The combined result dramatically improved the handling and doubled the horsepower from 13 to 26. The car‟s exterior remained largely unchanged, apart from having wider wheels and tires, some discrete Abarth branding and a machined ABARTH plaque between the trunk lid and bumper for extra cooling for the rear-mounted engine.

Breaking six international records in its first year of production, the Abarth 595 went on to claim nearly 900 individual race victories by 1965. In fact, the 1960s as a whole proved to be a golden age for Abarth. The famous Scorpion badge (used because Abarth‟s astrological sign is Scorpio) quickly became a symbol of power and performance – so much so that Abarth entered everyday language in its native Italy. Customers in cafés and restaurants would not ask for a strong coffee, or a coffee with a shot of alcohol, but instead ask for an “Abarth coffee.”

Fiat-Abarth 750 Zagato Monza
Fiat Abarth 750
Abarth offered their 750 cc derivative of the Fiat 600 both with the original ("Berlina") bodywork and with more slippery bodywork from others. Most famous is the aerodynamic Zagato-bodied range of Abarth 750 cars.

As a footnote, failing Fiat modifiers Siata were owned by Abarth from 1959 until 1961. Siata's own 600-based "Amica"-design and 735 cc engine conversion was thus marketed as the Siata-Abarth 750 during those years, but there was little to no actual Abarth involvement with these cars.

Abarth 1500 Biposto 
Abarth 1500 Biposto
The Abarth 1500 Biposto was an experimental coupe designed by Franco Scaglione, who worked for Bertone at the time. It was displayed at the 1952 Turin Motor Show. Following the Turin Show, it was purchased by Packard and brought to Detroit, where it was used for design inspiration.

The Biposto was given to motoring journalist Dick Smith in mid-1953 as his prize for suggesting a new Packard advertising slogan. Smith sparingly drove the car for two decades, before putting it into storage. It did not reappear until put up for auction in 2003.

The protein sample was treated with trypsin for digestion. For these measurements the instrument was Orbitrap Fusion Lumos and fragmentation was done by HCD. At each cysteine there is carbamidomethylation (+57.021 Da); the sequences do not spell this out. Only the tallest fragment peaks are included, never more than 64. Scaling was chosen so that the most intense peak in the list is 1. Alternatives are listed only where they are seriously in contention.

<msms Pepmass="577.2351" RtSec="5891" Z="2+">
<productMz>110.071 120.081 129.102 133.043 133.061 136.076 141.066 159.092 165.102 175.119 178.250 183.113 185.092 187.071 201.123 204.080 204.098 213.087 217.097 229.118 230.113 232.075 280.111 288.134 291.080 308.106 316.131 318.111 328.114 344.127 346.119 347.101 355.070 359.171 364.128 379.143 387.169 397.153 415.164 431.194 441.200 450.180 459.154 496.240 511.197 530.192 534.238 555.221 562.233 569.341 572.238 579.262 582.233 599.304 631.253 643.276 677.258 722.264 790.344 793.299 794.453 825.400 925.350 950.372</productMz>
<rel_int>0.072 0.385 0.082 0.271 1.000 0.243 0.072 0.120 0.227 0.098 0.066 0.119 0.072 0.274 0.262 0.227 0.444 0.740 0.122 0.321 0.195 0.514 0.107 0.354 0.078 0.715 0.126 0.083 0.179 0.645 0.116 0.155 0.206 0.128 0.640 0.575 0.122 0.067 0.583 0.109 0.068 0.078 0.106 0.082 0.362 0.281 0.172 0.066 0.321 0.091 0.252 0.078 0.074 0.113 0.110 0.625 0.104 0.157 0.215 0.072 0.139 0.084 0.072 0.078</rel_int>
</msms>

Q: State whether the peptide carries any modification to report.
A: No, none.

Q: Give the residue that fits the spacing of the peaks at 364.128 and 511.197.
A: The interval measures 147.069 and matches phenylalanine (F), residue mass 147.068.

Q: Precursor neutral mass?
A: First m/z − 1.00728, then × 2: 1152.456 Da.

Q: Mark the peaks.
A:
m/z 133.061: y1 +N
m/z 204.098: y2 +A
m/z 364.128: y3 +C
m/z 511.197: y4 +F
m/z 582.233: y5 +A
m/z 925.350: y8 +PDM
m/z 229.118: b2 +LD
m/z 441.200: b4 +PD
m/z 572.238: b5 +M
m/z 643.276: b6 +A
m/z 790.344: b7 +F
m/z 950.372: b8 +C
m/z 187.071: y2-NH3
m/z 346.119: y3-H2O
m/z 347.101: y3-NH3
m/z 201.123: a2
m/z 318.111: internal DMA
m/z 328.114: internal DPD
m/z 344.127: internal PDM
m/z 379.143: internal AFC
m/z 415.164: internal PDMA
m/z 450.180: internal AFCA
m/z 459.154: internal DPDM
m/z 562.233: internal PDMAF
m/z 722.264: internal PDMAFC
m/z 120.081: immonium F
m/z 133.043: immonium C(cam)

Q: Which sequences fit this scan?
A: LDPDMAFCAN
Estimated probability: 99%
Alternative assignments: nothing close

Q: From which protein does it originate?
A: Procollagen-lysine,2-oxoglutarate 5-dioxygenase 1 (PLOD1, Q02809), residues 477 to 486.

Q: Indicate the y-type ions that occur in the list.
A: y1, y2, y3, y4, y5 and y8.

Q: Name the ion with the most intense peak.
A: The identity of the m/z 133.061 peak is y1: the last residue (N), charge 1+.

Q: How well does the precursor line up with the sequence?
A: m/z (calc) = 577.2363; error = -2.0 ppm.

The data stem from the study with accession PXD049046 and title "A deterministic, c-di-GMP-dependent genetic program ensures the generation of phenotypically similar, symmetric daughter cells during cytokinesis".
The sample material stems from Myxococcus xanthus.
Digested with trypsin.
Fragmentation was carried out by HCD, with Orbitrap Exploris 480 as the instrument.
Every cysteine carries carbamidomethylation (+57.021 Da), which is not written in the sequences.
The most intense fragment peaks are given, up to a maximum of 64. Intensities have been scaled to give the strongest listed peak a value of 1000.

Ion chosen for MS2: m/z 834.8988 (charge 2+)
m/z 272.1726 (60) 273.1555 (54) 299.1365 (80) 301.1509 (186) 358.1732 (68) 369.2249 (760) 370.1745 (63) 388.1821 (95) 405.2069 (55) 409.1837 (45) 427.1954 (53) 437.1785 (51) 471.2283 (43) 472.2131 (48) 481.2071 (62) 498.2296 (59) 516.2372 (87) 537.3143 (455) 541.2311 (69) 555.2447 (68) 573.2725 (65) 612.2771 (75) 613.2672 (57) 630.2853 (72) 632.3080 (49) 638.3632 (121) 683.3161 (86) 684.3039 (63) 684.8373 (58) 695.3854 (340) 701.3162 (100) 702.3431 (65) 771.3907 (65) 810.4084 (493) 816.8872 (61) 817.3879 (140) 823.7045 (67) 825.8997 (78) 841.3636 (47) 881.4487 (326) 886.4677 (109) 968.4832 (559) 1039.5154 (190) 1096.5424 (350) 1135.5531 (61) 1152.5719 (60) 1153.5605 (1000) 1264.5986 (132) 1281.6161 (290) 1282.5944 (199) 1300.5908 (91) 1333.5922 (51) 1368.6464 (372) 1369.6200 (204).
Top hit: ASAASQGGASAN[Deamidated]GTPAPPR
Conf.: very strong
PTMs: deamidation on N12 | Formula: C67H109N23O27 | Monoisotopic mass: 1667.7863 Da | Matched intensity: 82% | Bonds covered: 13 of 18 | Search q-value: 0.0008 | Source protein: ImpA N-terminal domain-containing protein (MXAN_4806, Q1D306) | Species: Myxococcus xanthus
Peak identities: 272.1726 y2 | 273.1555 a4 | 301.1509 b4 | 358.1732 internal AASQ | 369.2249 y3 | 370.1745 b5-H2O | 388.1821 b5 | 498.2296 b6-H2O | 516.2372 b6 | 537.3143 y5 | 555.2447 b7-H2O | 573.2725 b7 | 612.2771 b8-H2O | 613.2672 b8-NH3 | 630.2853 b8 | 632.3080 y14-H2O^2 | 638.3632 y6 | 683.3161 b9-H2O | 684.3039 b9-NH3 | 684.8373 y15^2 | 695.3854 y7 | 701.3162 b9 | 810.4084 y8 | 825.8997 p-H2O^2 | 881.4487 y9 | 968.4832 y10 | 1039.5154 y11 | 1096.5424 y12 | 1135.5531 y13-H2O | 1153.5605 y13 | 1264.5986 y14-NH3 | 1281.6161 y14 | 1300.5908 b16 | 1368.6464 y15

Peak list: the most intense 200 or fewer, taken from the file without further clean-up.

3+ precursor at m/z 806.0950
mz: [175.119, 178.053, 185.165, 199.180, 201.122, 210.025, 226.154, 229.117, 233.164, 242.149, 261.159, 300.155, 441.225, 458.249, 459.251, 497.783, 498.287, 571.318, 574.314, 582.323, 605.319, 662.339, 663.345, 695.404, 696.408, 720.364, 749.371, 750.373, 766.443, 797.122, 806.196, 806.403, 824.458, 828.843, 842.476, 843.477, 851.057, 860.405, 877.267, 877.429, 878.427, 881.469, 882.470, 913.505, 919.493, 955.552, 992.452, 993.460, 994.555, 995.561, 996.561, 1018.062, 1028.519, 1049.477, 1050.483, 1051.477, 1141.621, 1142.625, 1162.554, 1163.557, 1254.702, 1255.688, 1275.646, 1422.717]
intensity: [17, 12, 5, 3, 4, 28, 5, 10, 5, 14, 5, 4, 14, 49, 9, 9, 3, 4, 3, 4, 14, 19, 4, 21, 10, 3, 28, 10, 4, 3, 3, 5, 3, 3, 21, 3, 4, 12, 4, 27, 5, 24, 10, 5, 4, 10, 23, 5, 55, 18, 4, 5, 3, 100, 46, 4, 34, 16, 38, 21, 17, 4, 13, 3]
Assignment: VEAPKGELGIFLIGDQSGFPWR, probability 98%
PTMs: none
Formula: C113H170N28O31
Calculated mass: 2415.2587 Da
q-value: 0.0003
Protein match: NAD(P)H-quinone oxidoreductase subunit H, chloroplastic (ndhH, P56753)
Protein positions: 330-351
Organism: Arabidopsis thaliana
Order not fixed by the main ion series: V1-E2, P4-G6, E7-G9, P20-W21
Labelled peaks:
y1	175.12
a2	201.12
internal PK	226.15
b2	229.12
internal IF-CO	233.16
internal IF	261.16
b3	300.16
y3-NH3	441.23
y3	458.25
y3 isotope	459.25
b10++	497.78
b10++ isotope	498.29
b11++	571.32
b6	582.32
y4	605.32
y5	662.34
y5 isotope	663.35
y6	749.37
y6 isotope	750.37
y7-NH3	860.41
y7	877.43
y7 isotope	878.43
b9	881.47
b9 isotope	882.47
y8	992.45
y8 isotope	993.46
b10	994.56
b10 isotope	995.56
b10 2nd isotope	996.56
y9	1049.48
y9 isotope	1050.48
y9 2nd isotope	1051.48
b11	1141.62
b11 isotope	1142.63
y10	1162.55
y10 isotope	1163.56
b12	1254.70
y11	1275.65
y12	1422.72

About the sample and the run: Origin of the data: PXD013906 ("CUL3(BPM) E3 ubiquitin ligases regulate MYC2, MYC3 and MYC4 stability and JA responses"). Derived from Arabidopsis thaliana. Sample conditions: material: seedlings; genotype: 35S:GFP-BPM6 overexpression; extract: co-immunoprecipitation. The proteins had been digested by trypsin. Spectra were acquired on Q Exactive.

It features a futuristic design consisting of a central headlight, similar to the earlier Tucker Torpedo, and fins in the rear. The design is believed to have paved the way for the Alfa Romeo BAT series of concept cars.

It won the prestigious Gran Turismo Trophy at the 2010 Pebble Beach Concours d'Elegance and is featured in Gran Turismo 6. 

Abarth Simca 2000
The Abarth Simca 2000 was an Italian high-performance automobile produced in the 1960s as a collaborative project of the Simca and Abarth companies in Turin, Italy.

Abarth Simca 2000
The A-S 2000 was a coupé powered by a four-cylinder Abarth engine of 1946.27 cc, rated at 202 PS (149 kW). Its maximum speed was listed as 168 mph (270 km/h). Its overall length was 11.84 ft (3.609 m), overall width was 4.85 ft (1.48 m), height was 3.93 ft (1.199 m), its wheelbase was 6.86 ft (2.090 m), its front track was 4.167 ft (1.27 m), and its rear track was 4.27 ft (1.300 m). Its fuel tank held 6.6 imperial gallons, although optional tanks of 12.1, 18.7 and 24.2 imperial gallons were also available. Its empty weight was 1518 lb (689 kg).

The car's radiator-cooling inlet was a low-set oval in a forward-thrusting nose; there was no obvious forward bumper. The two headlights were set under transparent fairings. The bonnet was long and markedly sloped. Its windshield was more highly sloped than most contemporary vehicles. An upturned air deflector was mounted atop the rear trunk.

The gasoline tank was filled through a lid-covered cap located at the upper-right hand corner of the nearly-flat rear window.

Fiat Abarth 850
The Fiat 850 is a small longitudinal-rear-engined rear-wheel drive car which was produced by Fiat of Italy between 1964 and 1973.

Fiat Abarth 850
Its technical design was an evolution of the very successful Fiat 600. The internal name for the Fiat 600 development project was "Project 100" and consequently, the internal Fiat codename for the 850 project was 100G (G was a follow on of model designations for the 600 which ran from A to F). The engine of the 850 was based on that of the Fiat 600, but had its capacity increased to 843 cc. The 850 came in two versions: "normale" (standard) with 34 hp (25 kW) and "super" with 37 hp (28 kW). The maximum speed was approximately 125 km/h (78 mph). While it was not a large step forward in technical development, it possessed a certain charm with its large rolling eyes and its short tail, in which the engine sat.